Why I'm Glad My Church Needs Money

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Don Linscott shares a powerful and personal story about the cost of growth.

“I wish we didn’t talk so much about money,” is a comment I have often heard while working with churches to raise funds for their important purposes. 

I understand the sentiment but hold an opposing viewpoint. In fact, I hope my church always needs money.  

Here is why.

My son, Lance, was born before it became acceptable for the father to be present in the delivery room. (A fact for which I have always been grateful!) I waited in the hallway just outside the delivery room. 

At precisely 4:13 p.m., I heard the unmistakable cry of a newborn baby, Lance’s first sound. The nurse emerged with a smile and said, “You have a baby boy.”

Only a new father can know the wonder of those words!

The wonderful glow of fatherhood was soon dimmed, however, when I was asked to visit the business office of the hospital. They wanted me to pay for Lance! In fact, it seemed to me that my child might be held hostage until the hospital bill was settled.

I wrote the check paying all the expenses in full, freed my family, and we made our escape. That check turned out to be only the first of hundreds, maybe thousands, I would write on Lance’s behalf. 

Children are expensive. There was formula and food to buy. Doctor visits and vaccinations assaulted my banking account. Diapers and toys took their toll.  And clothes were a constant drain. Just when he would get a good wardrobe, he would grow a smidgen, and we would have to start all over.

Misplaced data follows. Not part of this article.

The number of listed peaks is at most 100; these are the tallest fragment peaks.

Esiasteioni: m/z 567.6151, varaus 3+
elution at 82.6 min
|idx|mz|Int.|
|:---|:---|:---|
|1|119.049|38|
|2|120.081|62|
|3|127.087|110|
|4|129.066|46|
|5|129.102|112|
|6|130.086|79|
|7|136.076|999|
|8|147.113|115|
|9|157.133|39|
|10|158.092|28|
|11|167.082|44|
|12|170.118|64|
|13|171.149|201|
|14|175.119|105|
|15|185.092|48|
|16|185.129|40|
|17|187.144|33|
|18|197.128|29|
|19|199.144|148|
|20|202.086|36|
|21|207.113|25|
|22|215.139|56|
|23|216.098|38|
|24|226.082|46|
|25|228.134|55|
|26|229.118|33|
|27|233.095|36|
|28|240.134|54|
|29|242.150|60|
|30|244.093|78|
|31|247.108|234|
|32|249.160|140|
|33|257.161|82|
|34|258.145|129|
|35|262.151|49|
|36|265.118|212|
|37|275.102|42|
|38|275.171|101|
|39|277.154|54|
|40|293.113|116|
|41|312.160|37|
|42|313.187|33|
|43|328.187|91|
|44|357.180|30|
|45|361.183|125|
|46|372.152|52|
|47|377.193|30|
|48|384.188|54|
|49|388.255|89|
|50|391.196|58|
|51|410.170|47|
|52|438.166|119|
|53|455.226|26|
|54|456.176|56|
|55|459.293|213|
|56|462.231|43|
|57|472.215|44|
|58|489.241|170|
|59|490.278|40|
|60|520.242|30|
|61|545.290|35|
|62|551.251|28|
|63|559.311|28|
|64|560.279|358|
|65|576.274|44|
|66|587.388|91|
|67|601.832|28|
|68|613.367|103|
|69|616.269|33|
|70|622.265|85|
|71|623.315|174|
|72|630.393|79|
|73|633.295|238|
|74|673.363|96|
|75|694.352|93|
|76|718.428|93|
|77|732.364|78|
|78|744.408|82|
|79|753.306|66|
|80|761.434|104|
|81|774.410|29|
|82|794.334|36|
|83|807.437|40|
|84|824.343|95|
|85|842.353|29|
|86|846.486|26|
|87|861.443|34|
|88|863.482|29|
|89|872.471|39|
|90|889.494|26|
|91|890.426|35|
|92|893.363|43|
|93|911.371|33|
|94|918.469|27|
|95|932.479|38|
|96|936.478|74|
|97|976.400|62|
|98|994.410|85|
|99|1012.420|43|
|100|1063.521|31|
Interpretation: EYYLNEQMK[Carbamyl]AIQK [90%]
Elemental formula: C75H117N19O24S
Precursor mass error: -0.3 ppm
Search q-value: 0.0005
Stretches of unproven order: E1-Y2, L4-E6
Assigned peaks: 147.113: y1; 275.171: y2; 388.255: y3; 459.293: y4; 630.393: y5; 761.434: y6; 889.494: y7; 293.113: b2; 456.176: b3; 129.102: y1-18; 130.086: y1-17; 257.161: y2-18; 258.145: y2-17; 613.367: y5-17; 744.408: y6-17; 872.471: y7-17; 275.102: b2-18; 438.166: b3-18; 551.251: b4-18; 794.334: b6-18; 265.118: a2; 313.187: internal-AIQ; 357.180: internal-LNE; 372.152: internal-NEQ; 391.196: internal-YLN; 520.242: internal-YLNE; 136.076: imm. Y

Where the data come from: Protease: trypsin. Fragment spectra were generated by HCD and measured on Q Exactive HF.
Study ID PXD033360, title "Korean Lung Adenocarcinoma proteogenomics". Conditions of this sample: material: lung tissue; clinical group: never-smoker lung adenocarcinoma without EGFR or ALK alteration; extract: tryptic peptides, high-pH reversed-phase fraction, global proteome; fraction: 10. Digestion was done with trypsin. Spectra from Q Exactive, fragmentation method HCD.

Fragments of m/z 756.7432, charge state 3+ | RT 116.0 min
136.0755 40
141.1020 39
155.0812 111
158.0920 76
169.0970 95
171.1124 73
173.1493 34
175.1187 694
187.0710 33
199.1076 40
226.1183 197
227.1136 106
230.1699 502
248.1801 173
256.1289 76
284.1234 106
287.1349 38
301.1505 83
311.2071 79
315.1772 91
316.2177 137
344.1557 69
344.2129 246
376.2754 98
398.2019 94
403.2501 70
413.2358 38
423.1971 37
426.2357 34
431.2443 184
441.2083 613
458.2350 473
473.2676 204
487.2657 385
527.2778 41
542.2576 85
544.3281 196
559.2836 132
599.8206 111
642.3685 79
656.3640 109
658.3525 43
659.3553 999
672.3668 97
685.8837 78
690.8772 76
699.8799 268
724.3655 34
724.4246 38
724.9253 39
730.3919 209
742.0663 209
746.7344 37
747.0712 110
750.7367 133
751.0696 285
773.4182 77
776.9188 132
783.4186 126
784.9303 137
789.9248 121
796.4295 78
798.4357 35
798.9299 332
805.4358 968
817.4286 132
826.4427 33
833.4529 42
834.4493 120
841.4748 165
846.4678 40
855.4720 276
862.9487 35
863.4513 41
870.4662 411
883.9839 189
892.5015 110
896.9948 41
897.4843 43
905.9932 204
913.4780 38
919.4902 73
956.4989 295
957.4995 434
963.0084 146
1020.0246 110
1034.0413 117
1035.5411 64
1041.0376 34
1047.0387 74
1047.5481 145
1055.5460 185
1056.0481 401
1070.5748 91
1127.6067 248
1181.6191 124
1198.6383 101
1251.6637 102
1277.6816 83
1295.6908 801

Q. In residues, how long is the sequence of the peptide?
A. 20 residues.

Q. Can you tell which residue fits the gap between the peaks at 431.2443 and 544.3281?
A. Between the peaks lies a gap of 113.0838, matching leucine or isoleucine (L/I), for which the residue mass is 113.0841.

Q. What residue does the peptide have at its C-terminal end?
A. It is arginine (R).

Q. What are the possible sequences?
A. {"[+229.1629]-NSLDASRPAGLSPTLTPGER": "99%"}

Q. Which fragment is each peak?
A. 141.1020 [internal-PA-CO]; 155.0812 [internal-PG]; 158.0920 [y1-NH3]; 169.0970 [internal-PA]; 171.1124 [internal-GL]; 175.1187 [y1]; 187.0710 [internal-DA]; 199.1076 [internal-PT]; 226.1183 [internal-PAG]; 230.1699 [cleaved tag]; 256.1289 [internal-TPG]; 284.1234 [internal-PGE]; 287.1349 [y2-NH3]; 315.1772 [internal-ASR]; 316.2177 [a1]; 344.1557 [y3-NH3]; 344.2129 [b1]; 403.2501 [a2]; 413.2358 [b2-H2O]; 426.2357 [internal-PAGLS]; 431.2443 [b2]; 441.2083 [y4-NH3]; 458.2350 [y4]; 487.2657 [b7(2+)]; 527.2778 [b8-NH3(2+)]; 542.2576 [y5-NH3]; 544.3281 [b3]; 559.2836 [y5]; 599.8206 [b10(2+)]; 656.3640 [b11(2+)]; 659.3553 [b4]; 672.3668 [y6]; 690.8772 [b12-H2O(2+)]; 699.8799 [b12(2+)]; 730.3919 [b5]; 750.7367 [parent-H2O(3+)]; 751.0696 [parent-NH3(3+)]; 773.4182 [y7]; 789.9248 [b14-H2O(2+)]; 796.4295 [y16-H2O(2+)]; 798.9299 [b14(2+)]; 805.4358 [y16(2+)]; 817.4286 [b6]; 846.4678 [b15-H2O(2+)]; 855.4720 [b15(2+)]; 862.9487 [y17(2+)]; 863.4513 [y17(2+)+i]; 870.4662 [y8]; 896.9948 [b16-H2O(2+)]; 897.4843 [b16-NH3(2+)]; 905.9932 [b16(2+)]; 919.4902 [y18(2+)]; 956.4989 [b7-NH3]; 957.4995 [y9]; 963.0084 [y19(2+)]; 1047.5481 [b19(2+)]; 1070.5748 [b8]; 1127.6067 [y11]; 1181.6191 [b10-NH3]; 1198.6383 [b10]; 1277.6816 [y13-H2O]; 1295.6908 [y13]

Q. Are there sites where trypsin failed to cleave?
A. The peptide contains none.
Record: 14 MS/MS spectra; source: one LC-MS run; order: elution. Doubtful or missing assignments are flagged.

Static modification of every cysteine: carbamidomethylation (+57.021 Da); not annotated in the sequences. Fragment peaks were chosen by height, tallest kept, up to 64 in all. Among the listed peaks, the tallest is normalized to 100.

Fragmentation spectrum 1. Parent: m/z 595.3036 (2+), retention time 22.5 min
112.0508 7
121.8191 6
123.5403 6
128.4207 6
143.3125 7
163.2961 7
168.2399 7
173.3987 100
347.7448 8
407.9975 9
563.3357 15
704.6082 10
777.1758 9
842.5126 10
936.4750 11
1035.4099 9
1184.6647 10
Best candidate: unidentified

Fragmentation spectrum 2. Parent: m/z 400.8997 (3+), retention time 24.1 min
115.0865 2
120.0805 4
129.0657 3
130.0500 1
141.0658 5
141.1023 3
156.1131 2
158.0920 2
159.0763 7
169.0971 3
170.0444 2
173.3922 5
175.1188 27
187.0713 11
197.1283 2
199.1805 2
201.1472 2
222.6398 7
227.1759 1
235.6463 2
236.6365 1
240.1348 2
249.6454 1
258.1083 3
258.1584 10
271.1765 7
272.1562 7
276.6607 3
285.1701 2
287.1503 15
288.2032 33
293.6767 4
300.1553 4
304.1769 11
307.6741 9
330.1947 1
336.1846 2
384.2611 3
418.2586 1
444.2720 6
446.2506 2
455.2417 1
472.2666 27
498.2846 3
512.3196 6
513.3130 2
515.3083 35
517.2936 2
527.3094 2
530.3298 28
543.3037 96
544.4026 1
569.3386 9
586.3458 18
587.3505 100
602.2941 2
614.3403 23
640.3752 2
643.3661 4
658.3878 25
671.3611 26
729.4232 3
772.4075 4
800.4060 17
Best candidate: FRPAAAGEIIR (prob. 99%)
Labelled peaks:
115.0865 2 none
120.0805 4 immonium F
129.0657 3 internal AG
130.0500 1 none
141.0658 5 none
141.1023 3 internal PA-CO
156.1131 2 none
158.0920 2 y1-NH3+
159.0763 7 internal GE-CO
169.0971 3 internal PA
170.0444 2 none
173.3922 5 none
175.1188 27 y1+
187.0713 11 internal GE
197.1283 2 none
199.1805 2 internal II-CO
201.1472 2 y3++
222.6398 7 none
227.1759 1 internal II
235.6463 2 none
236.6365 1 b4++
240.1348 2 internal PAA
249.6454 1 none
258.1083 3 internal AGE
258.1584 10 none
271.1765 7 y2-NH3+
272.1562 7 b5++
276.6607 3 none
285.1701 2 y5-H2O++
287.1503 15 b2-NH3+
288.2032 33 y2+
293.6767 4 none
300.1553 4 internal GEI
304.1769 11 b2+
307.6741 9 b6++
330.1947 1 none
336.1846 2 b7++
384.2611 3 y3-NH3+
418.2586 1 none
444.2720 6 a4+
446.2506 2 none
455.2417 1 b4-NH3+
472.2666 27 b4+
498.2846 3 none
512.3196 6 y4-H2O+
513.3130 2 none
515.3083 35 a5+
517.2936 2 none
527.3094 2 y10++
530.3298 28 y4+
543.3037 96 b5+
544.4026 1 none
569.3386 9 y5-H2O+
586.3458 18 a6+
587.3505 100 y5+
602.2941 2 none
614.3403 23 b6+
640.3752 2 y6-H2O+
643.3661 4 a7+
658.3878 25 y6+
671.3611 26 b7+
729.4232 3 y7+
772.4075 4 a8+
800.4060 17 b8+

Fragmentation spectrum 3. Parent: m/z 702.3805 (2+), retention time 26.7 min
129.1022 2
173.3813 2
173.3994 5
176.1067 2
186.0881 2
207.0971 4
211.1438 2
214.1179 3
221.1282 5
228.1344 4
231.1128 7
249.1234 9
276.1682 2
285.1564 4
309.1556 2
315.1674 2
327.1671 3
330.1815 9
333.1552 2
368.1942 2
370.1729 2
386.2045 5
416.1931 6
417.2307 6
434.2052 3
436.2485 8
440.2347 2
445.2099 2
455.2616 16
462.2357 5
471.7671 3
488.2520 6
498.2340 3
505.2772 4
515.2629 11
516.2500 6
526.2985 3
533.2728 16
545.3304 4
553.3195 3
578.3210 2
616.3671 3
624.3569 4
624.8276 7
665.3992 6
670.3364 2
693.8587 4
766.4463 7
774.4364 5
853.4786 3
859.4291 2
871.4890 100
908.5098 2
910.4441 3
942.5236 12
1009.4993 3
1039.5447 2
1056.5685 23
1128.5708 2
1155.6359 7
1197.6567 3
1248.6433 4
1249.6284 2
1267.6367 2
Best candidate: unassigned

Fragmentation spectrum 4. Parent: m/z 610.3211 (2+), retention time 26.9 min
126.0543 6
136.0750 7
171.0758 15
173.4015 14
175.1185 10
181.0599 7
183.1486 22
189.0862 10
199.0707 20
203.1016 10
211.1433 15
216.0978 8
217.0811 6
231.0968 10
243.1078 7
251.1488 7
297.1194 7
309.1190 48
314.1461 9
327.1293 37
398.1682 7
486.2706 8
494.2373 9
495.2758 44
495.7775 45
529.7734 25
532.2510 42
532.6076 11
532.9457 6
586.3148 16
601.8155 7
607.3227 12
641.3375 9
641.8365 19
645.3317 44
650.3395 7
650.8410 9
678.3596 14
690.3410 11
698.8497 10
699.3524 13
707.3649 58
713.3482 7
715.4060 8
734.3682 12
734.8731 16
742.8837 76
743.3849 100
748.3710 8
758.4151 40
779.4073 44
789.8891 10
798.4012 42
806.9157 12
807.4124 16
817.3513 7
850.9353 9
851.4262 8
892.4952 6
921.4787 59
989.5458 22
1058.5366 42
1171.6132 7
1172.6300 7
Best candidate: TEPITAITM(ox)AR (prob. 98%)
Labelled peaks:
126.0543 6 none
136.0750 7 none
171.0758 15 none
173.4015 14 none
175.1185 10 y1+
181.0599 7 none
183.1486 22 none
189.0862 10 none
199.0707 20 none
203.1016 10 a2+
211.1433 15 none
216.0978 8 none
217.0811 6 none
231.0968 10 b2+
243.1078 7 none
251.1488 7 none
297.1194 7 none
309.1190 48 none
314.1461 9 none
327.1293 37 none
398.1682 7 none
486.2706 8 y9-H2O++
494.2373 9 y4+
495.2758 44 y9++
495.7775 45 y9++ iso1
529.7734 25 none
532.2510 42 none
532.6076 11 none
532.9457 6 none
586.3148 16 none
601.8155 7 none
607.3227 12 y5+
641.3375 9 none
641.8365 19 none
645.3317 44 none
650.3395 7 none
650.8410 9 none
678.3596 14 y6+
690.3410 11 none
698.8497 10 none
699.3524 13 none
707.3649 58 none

As Lance’s age and size increased, so did the expenses. Soon, it was baseball gloves, Nike shoes, and uniforms. Then he needed glasses for his eyes and braces for his teeth. 

And then, disaster struck. Lance became a teenager! Now it was cars, electronic gadgets, and cool clothes.

Then came college. Lance had always, and only, wanted to be an architect. To me, it seemed he would be in school until he was forty‑two years old. 

Expenses soared! Tuition, books, and drawing tools led the long list of essential expenditures.

But of course, just like loving fathers everywhere, I was happy to be able to help him, and I did all I could to support his growth and his dreams. I never thought of these expenses as “sacrifice.”

I was his Daddy and was prepared to give everything possible toward his life and dreams.

And then, one day, Lance died.

On a bright, beautiful, and horrible Halloween Day, twenty-one-year-old Lance was buried in his church’s little country cemetery. That afternoon, I walked away from his grave, and since that day, I have never spent another nickel on Lance.

That is how I learned it. Death is cheap. Death can be sustained without expense. 

It is living that is costly. 

It is growth that is expensive. 

Our dreams, visions, and hopes require resources. Death doesn’t! 

And that is why I am glad my church needs money. 

A living, growing, thriving church will always require the continual, consistent, and conscientious financial support of its members. And that’s the church I want to belong to.  

Don Linscott Don, for over twenty-five years has been helping churches raise funds for causes they care about. It has been his privilege to work with some of the finest churches in America, small and large. He has met exceptional people and witnessed remarkable stories of transformation and generosity. For the most part, his blog will deal with fundraising, stewardship, generosity, leadership, and church opportunities and challenges.